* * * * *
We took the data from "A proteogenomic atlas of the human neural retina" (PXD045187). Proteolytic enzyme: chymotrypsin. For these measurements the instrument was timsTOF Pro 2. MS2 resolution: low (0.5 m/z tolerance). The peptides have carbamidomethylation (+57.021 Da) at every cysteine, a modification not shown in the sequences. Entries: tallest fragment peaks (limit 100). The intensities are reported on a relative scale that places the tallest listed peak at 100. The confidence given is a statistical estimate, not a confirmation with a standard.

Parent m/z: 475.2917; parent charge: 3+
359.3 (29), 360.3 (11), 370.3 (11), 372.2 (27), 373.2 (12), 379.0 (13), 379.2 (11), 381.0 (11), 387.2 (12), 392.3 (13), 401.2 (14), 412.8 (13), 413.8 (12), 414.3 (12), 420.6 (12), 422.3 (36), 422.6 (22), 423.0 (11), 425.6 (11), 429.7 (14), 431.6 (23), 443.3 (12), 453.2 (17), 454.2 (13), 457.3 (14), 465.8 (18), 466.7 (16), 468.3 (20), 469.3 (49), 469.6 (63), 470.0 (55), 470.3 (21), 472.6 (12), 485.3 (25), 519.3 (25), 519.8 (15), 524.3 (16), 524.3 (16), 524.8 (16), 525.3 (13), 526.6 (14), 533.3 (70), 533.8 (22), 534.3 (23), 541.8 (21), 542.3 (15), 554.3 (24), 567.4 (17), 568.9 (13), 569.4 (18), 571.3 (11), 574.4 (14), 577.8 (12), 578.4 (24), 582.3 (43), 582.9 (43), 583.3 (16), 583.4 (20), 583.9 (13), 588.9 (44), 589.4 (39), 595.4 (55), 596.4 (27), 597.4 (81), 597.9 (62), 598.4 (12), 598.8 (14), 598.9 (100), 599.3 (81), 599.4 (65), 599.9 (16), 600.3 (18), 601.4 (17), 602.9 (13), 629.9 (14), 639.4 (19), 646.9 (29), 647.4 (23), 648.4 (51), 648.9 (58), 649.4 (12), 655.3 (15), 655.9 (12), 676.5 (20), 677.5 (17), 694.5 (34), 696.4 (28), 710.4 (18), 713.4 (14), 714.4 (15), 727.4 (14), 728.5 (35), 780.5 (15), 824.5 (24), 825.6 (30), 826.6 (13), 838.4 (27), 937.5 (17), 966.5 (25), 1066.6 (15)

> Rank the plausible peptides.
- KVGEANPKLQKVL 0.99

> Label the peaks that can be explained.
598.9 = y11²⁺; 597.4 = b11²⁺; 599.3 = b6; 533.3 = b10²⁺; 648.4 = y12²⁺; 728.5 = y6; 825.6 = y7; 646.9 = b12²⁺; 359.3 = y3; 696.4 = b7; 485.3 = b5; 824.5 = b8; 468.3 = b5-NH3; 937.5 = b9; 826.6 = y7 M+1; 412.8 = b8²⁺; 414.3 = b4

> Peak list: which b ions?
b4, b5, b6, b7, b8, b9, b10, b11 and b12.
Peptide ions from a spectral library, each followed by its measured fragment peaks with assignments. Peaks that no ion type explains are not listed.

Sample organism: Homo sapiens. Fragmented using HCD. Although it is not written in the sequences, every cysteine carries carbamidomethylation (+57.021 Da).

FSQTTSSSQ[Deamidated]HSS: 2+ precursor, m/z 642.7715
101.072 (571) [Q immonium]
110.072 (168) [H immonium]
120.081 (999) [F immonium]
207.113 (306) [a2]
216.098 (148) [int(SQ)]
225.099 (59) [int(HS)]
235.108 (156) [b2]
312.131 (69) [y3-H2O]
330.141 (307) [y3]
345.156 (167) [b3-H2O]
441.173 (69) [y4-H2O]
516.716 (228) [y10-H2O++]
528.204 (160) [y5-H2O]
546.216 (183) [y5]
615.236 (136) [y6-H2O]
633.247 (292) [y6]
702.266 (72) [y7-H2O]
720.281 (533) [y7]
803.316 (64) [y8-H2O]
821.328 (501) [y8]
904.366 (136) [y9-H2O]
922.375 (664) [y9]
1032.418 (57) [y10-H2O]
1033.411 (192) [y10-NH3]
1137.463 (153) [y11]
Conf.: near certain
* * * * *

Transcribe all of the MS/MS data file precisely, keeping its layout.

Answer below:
We took the data from "A proteogenomic atlas of the human neural retina" (PXD045187). Proteolytic enzyme: chymotrypsin. For these measurements the instrument was timsTOF Pro 2. MS2 resolution: low (0.5 m/z tolerance). The peptides have carbamidomethylation (+57.021 Da) at every cysteine, a modification not shown in the sequences. Entries: tallest fragment peaks (limit 100). The intensities are reported on a relative scale that places the tallest listed peak at 100. The confidence given is a statistical estimate, not a confirmation with a standard.

Parent m/z: 475.2917; parent charge: 3+
359.3 (29), 360.3 (11), 370.3 (11), 372.2 (27), 373.2 (12), 379.0 (13), 379.2 (11), 381.0 (11), 387.2 (12), 392.3 (13), 401.2 (14), 412.8 (13), 413.8 (12), 414.3 (12), 420.6 (12), 422.3 (36), 422.6 (22), 423.0 (11), 425.6 (11), 429.7 (14), 431.6 (23), 443.3 (12), 453.2 (17), 454.2 (13), 457.3 (14), 465.8 (18), 466.7 (16), 468.3 (20), 469.3 (49), 469.6 (63), 470.0 (55), 470.3 (21), 472.6 (12), 485.3 (25), 519.3 (25), 519.8 (15), 524.3 (16), 524.3 (16), 524.8 (16), 525.3 (13), 526.6 (14), 533.3 (70), 533.8 (22), 534.3 (23), 541.8 (21), 542.3 (15), 554.3 (24), 567.4 (17), 568.9 (13), 569.4 (18), 571.3 (11), 574.4 (14), 577.8 (12), 578.4 (24), 582.3 (43), 582.9 (43), 583.3 (16), 583.4 (20), 583.9 (13), 588.9 (44), 589.4 (39), 595.4 (55), 596.4 (27), 597.4 (81), 597.9 (62), 598.4 (12), 598.8 (14), 598.9 (100), 599.3 (81), 599.4 (65), 599.9 (16), 600.3 (18), 601.4 (17), 602.9 (13), 629.9 (14), 639.4 (19), 646.9 (29), 647.4 (23), 648.4 (51), 648.9 (58), 649.4 (12), 655.3 (15), 655.9 (12), 676.5 (20), 677.5 (17), 694.5 (34), 696.4 (28), 710.4 (18), 713.4 (14), 714.4 (15), 727.4 (14), 728.5 (35), 780.5 (15), 824.5 (24), 825.6 (30), 826.6 (13), 838.4 (27), 937.5 (17), 966.5 (25), 1066.6 (15)

> Rank the plausible peptides.
- KVGEANPKLQKVL 0.99

> Label the peaks that can be explained.
598.9 = y11²⁺; 597.4 = b11²⁺; 599.3 = b6; 533.3 = b10²⁺; 648.4 = y12²⁺; 728.5 = y6; 825.6 = y7; 646.9 = b12²⁺; 359.3 = y3; 696.4 = b7; 485.3 = b5; 824.5 = b8; 468.3 = b5-NH3; 937.5 = b9; 826.6 = y7 M+1; 412.8 = b8²⁺; 414.3 = b4

> Peak list: which b ions?
b4, b5, b6, b7, b8, b9, b10, b11 and b12.
Peptide ions from a spectral library, each followed by its measured fragment peaks with assignments. Peaks that no ion type explains are not listed.

Sample organism: Homo sapiens. Fragmented using HCD. Although it is not written in the sequences, every cysteine carries carbamidomethylation (+57.021 Da).

FSQTTSSSQ[Deamidated]HSS: 2+ precursor, m/z 642.7715
101.072 (571) [Q immonium]
110.072 (168) [H immonium]
120.081 (999) [F immonium]
207.113 (306) [a2]
216.098 (148) [int(SQ)]
225.099 (59) [int(HS)]
235.108 (156) [b2]
312.131 (69) [y3-H2O]
330.141 (307) [y3]
345.156 (167) [b3-H2O]
441.173 (69) [y4-H2O]
516.716 (228) [y10-H2O++]
528.204 (160) [y5-H2O]
546.216 (183) [y5]
615.236 (136) [y6-H2O]
633.247 (292) [y6]
702.266 (72) [y7-H2O]
720.281 (533) [y7]
803.316 (64) [y8-H2O]
821.328 (501) [y8]
904.366 (136) [y9-H2O]
922.375 (664) [y9]
1032.418 (57) [y10-H2O]
1033.411 (192) [y10-NH3]
1137.463 (153) [y11]
Conf.: near certain